We once thought ourselves a superior species, increasingly the evidence points to us being the most stupid. PETER MORTIMER ponders a growing problem.
ONE OF THE MOST INTERESTING MOMENTS at the recent Whitley Bay Film Festival came in BBC North East’s archive TV extracts of several decades worth of the region’s news programmes and documentaries.
I was especially impressed by film of the ‘Scottish Fortnight’ when Glaswegians descended in droves for their annual holiday in Whitley Bay, two weeks during which you were as likely to hear broad Glaswegian spoken as you were a Geordie accent in that seaside town.
By the 1980s this custom was dead. And so, in many ways, was Whitley Bay as a holiday resort. The end of the Glaswegians’ visits, coupled with our national summer exodus on cheap package tours to the continent, pushed the resort into a steep decline.
Only recently has the tide turned slightly: global warming means Whitley Bay’s summer thermometer occasionally reaches the giddy heights of 70F. Why, a man was even seen removing his T-shirt this year, I kid you not!
Added to which the rebirth of the Spanish City complex has transformed the tatty seafront, while many UK holidaymakers appear to have grown bored with the concrete high-rise hotels of Tossa del Wherever, a ‘staycation’ trend reinforced by economic necessity with the pound now worth less than the Ruritanian groat.
But back to the archive film footage: for a while I could not work out — cars, fashions and hairstyles apart — what was so different about then and now. Until, at last it sank in. . .
There were no fat people back then. Yes, that’s right. Not a single fatty in sight.
Young and old, male or female, flashily dressed or kitted out in beige. . . with hardly an exception, people strolling the promenade, whizzing around on the waltzer or paddling in the ice-cold North Sea were slim.
Big, wobbly bellies did not hang over trousers, no one waddled like a shaken jelly, chins were not copious, necks did not spread as wide as heads and light between legs could be seen above the knees.
These holidaymakers’ eyes were large, not half-hidden behind puffed-up facial skin. They walked at a reasonable pace, rather than as if underwater.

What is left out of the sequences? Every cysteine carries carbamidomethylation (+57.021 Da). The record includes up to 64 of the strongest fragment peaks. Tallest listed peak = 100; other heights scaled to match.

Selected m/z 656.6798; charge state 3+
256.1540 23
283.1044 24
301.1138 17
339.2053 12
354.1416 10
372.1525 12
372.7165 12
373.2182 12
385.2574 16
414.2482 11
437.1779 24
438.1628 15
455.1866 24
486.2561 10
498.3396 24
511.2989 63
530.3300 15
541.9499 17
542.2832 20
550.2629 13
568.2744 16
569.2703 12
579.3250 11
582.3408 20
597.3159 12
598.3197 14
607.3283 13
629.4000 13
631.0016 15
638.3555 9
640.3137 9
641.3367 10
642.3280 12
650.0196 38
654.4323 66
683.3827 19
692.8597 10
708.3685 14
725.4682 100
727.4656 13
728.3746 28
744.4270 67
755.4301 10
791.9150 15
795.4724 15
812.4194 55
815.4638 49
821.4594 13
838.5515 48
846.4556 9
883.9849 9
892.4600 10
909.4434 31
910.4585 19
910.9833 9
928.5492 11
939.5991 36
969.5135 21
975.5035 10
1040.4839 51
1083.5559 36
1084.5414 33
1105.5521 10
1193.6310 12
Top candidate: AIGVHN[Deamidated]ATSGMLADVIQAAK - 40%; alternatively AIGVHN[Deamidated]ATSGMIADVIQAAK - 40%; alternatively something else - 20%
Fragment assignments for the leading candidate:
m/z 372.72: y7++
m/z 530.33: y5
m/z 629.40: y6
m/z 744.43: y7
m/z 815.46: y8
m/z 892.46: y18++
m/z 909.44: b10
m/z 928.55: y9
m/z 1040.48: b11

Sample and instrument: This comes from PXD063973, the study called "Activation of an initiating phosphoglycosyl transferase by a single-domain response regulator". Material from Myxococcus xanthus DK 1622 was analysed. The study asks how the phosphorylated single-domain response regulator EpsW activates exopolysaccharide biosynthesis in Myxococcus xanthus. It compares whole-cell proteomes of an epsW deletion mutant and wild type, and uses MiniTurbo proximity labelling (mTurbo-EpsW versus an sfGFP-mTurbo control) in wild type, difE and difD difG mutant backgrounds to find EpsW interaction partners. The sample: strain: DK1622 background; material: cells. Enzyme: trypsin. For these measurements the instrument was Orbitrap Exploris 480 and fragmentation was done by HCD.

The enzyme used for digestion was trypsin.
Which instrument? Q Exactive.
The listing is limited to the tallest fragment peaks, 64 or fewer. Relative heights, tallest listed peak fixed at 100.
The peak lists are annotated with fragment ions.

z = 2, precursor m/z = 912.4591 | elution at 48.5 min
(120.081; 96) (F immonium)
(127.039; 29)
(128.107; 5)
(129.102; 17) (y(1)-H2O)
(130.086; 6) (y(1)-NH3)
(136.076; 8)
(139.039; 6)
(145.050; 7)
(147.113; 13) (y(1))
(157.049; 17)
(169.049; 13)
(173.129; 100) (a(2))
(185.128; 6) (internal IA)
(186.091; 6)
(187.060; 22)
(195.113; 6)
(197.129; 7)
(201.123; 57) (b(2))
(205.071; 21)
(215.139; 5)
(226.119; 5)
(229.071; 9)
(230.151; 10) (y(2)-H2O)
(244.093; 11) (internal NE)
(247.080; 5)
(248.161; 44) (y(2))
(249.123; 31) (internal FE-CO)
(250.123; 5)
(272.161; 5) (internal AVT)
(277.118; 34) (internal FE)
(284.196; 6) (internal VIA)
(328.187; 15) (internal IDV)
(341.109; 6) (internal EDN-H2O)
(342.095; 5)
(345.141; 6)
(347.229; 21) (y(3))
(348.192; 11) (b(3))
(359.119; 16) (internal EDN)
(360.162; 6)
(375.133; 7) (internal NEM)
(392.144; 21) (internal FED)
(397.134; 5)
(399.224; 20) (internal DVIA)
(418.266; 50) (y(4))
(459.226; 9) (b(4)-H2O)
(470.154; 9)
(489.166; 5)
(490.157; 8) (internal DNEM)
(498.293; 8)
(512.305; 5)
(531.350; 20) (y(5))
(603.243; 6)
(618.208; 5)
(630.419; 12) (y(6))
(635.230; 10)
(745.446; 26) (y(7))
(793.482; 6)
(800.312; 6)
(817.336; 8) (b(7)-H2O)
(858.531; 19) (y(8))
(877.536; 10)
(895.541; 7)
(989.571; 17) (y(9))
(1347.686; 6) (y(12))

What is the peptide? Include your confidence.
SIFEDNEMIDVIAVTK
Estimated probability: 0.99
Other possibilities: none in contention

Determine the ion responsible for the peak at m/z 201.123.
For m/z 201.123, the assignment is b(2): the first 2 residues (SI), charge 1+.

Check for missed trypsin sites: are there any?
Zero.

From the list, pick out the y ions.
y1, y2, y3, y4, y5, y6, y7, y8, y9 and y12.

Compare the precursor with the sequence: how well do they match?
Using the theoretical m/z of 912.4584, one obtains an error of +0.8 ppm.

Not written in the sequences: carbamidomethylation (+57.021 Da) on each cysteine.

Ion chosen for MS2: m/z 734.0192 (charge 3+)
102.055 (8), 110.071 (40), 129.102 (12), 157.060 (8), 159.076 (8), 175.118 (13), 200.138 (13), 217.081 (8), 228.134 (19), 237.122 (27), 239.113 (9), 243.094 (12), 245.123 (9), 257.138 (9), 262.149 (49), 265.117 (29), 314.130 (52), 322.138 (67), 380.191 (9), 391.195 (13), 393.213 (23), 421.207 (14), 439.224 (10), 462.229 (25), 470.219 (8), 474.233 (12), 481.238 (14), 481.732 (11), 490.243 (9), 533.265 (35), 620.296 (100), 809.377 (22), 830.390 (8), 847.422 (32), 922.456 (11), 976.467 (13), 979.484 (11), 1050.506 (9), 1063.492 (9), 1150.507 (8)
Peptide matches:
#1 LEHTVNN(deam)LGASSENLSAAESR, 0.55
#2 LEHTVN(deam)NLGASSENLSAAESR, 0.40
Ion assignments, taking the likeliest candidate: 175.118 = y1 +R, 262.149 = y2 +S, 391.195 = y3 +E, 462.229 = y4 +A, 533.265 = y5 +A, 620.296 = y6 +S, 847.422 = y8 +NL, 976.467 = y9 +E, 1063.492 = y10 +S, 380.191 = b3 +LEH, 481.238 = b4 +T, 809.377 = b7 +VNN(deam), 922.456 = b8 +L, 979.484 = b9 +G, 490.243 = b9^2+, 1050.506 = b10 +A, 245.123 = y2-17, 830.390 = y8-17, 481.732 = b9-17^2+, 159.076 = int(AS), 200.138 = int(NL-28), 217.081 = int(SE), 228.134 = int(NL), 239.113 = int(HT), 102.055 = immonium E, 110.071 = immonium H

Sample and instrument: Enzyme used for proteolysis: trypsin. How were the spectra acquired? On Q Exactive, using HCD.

I remember my schooldays, long ago, when a truly fat person was almost viewed as a freak. We stared at this rarity as we might an alien, with a mixture of fascination, horror and fear. To see a fat person was to witness a metabolic excess. Fat people were not like us.
But fat people today are not only like us, they are us. And a large percentage of us are just like them. Getting on for half the country is now either obese or rapidly becoming so. Fatties no longer raise an eyebrow.
Bus and train seats are regularly too small to contain the blubbery folk. Planes, especially, have problems not only with body mass but with the extra weight involved.
And consider this irony: in days of yore there were few gyms, lifestyle or diet books, yoga videos, pilates sessions or vegetarians, never mind vegans; the fashion for running half-marathons was barely non-existent. And who had heard of Weight Watchers? Despite all that, there were hardly any fatties, either.
Apparently, Britons and Americans are among the fattest folk on earth. The Chinese were among the slimmest until recently but the trend towards western lifestyles sees Chinese waistbands expanding.
What happened? When, how and why did we explode? Do people like being fat? Who or what do we blame? KFC and Macdonalds? Boredom? A sense of futility?
Left to their own devices, few animals get fat. But then neither do they gobble up earth’s scarce resources nor burn down rainforests.
Maybe growing ever fatter is simply one more manifestation (how many do we need?) of the human race’s unsuitability as custodians of this planet. Where we once thought of ourselves as the superior species, increasingly the evidence points to us being the most stupid.
Stupid. And fat. A great legacy.